Bishop Clark is scheduled to preside at the funeral liturgy for Msgr. Shannon at 10:30 a.m. Friday, May 4, also in Nazareth’s Linehan Chapel. Interment will be in the family plot at Holy Sepulchre Cemetery.

Donations may be made to the Sisters of St. Joseph of Rochester, 150 French Road, Rochester, N.Y. 14618-3822, or to the William H. Shannon Chair in Catholic Studies at Nazareth College.

Comments

John
"The triumphalism and clericalism of the pre-Vatican church was not for him" This politically-charged commentary is unnecessary from the Rev. Curran, especially seizing upon the death of an individual to make it.
April 29, 2012, 5:13 PM
Reply
Joan
Such a gentle and wise man. How lucky we all were to know him when we were students at Nazareth College!
April 30, 2012, 3:50 PM
Reply
john dealy
Msgr.' Shannon's death is a great loss to the diocese and the church in general. It is sad to see his obituary used for a pharisaical attack on his euolgist.
April 30, 2012, 4:36 PM
Reply
Patricia Gay mueller Nazareth Class 1959
Our weekly meetings in Fr.Shannon's office was a highlight for our Senior Year Nutsing Class of20 young women. It was 1958-1959. We sat on the floor or in chairs around Fr. Shannon and listened to his very wise views on life, marriage and careers. He grounded us as we prepared to enter the World.
April 30, 2012, 8:29 PM
Reply
Caroline Cundiff June 8, 2012
I was honered to hear Fr. William Shannon lecture on Thomas Merton at Notre Dame University. I was not sure why I was suppose to be there but without realizing it was Fr. Shannon's Job was to introduce me to the man of Thomas Merton in the summer of 1987. Life has not been the same since. Because of his love of Thomas Merton he planted a very strong seed in my heart for him and my church. Last night at a Diocesan workshop on Vatican II ; we took another look at the documents reviewing their meanings and its affects on today's society. The Lecture was trying to introduce the class to Fr. William Shannon and I could with much love say I met that Man. I had a course with him. I pray that he realized he gave me more than :I could have ever have asked for. I had no idea who he was at the moment I met him. He was full of knowledge and Love and that was how he spoke. I will never forget him and the ideas he imparted to me. Peace/Shalom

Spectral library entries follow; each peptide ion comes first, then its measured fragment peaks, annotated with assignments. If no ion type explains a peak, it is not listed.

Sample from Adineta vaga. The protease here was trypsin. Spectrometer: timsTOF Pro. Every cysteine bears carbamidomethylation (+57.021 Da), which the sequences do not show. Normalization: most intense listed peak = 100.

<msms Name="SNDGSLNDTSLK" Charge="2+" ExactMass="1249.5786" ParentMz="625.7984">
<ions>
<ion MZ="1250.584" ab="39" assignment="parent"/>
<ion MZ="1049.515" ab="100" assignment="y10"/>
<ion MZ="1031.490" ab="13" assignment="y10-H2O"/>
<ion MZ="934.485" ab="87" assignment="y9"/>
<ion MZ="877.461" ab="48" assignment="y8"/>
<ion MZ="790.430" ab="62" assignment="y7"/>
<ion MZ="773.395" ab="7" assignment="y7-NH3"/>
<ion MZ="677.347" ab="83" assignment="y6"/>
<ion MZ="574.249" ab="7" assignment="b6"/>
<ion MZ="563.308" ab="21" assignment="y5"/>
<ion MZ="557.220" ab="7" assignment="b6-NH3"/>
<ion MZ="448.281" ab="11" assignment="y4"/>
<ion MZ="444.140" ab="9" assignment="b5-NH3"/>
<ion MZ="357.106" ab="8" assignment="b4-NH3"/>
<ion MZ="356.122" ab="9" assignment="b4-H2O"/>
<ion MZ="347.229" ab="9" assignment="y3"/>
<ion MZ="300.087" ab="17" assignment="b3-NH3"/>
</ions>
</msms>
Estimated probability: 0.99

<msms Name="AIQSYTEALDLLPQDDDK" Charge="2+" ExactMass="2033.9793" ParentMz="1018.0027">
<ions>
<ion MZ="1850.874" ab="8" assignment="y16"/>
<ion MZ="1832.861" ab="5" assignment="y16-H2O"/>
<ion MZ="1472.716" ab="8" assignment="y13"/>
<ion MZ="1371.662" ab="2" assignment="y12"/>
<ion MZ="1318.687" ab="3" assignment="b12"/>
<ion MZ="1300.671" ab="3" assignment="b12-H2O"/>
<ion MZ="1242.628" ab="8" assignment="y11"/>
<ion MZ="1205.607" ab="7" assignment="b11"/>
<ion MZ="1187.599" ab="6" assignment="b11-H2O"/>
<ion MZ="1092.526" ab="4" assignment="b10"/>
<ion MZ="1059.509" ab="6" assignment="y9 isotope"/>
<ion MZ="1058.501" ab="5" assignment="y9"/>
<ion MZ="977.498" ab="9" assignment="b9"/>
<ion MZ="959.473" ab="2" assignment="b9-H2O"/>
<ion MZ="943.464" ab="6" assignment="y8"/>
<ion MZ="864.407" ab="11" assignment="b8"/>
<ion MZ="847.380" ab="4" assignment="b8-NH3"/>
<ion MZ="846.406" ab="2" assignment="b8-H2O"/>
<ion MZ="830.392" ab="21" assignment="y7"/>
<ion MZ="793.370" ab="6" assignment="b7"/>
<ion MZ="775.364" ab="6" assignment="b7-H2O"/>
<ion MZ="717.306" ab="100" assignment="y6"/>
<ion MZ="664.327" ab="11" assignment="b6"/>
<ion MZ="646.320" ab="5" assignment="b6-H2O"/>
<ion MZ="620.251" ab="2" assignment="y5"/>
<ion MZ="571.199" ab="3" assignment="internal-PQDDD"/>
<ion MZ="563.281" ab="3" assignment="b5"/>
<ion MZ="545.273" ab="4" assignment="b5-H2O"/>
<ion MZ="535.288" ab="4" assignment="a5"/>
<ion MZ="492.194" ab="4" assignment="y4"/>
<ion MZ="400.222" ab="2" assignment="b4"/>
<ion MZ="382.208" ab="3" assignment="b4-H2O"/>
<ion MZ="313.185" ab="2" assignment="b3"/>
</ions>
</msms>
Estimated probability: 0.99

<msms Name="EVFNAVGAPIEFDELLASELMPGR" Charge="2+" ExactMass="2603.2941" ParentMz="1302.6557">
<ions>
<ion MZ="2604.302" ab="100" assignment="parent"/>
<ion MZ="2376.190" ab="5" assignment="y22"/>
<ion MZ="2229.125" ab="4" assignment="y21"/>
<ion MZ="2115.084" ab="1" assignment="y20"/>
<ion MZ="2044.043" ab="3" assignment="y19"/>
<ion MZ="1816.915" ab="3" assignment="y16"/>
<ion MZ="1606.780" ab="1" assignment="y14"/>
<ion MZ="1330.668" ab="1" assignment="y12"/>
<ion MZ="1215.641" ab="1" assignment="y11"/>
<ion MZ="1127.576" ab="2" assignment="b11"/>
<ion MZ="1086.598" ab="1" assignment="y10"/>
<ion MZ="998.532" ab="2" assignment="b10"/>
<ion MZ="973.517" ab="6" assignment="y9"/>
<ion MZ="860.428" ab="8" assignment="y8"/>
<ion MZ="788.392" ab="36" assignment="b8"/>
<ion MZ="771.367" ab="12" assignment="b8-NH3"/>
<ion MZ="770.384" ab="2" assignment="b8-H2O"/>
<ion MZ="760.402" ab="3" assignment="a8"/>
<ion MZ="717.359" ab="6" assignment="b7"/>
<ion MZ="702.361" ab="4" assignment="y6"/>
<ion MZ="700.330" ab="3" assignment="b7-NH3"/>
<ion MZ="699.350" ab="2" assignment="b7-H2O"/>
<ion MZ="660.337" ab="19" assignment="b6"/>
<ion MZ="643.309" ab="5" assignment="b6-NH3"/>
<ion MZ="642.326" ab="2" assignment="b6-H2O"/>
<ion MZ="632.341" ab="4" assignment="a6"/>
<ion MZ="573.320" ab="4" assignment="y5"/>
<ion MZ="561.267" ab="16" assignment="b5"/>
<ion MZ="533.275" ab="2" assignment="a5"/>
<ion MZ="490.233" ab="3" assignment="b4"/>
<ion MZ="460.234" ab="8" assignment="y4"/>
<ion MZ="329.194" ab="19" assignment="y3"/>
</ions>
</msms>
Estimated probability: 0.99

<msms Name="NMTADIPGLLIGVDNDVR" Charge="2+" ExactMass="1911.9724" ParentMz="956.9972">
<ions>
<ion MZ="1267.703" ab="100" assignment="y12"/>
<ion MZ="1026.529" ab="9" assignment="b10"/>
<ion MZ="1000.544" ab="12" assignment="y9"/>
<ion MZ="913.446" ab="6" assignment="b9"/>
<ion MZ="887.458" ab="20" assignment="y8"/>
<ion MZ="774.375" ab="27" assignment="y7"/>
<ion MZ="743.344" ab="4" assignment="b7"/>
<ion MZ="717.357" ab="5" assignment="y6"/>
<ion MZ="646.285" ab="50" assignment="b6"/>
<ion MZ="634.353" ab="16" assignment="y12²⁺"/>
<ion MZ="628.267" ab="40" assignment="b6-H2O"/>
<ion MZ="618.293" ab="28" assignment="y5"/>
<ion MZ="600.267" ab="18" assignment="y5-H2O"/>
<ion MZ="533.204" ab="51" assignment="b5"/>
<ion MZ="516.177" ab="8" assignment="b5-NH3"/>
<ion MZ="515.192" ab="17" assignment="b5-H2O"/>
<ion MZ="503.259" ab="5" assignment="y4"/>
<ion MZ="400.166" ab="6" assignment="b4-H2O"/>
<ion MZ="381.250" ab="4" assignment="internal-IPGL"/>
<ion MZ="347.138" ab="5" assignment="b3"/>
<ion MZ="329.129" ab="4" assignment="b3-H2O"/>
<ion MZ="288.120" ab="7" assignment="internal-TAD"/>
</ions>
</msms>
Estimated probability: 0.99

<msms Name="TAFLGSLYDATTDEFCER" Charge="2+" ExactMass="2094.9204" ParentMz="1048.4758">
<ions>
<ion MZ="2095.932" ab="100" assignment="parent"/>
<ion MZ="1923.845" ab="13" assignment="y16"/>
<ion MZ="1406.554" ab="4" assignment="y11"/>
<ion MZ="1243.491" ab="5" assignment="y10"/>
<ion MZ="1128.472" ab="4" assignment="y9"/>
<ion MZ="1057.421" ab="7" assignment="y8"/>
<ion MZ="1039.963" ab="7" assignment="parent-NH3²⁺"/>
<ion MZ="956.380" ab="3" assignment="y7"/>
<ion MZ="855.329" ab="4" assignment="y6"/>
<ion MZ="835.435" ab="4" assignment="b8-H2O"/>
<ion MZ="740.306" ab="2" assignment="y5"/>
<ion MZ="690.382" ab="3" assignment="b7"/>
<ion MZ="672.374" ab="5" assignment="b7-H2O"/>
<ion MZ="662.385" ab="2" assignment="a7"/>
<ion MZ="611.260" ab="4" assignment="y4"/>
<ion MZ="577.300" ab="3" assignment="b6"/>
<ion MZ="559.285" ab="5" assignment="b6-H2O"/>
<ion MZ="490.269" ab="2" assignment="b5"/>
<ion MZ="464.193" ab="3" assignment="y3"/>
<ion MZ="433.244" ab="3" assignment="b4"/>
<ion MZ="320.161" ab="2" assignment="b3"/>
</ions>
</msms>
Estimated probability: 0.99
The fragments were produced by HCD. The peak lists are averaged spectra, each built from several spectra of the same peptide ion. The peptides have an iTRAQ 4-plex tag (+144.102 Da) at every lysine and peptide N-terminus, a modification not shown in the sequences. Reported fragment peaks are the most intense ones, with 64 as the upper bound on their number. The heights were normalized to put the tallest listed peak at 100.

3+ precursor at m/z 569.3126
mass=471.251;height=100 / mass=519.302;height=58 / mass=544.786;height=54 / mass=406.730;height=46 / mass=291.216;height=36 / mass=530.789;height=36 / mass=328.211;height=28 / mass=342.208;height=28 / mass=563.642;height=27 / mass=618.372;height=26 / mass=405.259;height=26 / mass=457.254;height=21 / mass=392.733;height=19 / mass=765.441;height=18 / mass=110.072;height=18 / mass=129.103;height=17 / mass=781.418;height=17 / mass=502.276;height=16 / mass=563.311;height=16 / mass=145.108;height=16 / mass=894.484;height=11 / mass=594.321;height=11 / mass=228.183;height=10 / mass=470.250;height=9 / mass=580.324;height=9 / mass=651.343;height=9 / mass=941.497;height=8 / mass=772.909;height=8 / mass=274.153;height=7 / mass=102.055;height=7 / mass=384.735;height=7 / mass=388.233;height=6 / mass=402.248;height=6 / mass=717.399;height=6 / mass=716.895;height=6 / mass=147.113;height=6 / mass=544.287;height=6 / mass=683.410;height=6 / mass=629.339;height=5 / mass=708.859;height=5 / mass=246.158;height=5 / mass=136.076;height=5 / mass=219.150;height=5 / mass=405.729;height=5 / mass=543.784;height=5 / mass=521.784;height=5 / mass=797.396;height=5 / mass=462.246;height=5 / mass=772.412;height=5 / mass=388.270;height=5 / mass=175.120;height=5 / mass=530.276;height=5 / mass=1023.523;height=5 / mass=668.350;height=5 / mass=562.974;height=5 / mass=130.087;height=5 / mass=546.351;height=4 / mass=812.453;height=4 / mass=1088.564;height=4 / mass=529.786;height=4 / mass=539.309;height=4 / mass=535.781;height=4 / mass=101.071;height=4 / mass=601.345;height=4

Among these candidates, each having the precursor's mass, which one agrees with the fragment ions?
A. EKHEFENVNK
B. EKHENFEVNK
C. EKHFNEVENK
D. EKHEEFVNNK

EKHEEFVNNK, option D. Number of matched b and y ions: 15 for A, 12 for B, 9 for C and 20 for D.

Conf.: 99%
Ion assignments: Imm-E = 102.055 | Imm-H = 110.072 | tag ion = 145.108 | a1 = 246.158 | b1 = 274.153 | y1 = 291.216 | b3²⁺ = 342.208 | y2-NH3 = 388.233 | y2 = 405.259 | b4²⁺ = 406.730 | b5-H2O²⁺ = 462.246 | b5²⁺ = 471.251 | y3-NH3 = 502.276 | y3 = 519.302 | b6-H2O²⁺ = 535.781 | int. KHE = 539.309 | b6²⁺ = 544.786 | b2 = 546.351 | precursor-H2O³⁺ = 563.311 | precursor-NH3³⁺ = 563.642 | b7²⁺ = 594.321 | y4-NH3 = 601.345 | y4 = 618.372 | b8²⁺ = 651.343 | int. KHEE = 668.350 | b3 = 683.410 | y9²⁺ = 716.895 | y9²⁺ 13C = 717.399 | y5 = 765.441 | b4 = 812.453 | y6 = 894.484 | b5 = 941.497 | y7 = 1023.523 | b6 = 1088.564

June 8, 2012, 3:10 PM
Reply
Joanna Imhof Matranga
Fr. Shannon was my theology professor at Nazareth College. I have read his books and treasure his words and insights especially those about Thomas Merton. I am glad I got to see him last summer at the SSJ reunion. Thanks for printing the homily.
June 11, 2012, 4:18 PM
Reply
Dennis
Always appreciated Father Shannon's relections on Thomas Merton.
April 5, 2013, 2:47 AM
Reply
Post a Comment
  1. We encourage participation in discussion of the articles on this site. We review — but do not edit — all comments before they are posted. We will not accept comments that are off-topic or clearly promoting a commercial, political or self-serving agenda. Comments must be civil and respectful. Inappropriate language will not be accepted. Comments containing links that lead away from this site will not be posted. To make a comment, please review and indicate your acceptance of our full Terms and Conditions

  2. Leave this field empty

Required Field




11.25.2013

Ethel Foran, dies at 87 (sample)

ETHEL A. "SARAH" 86 of North Attleboro passed away after a very long illness.
She was born in Scotland To Joseph and Elizabeth Jamieson.
She traveled to America at 4 years of age along with 3 of her young siblings.
She was t ...more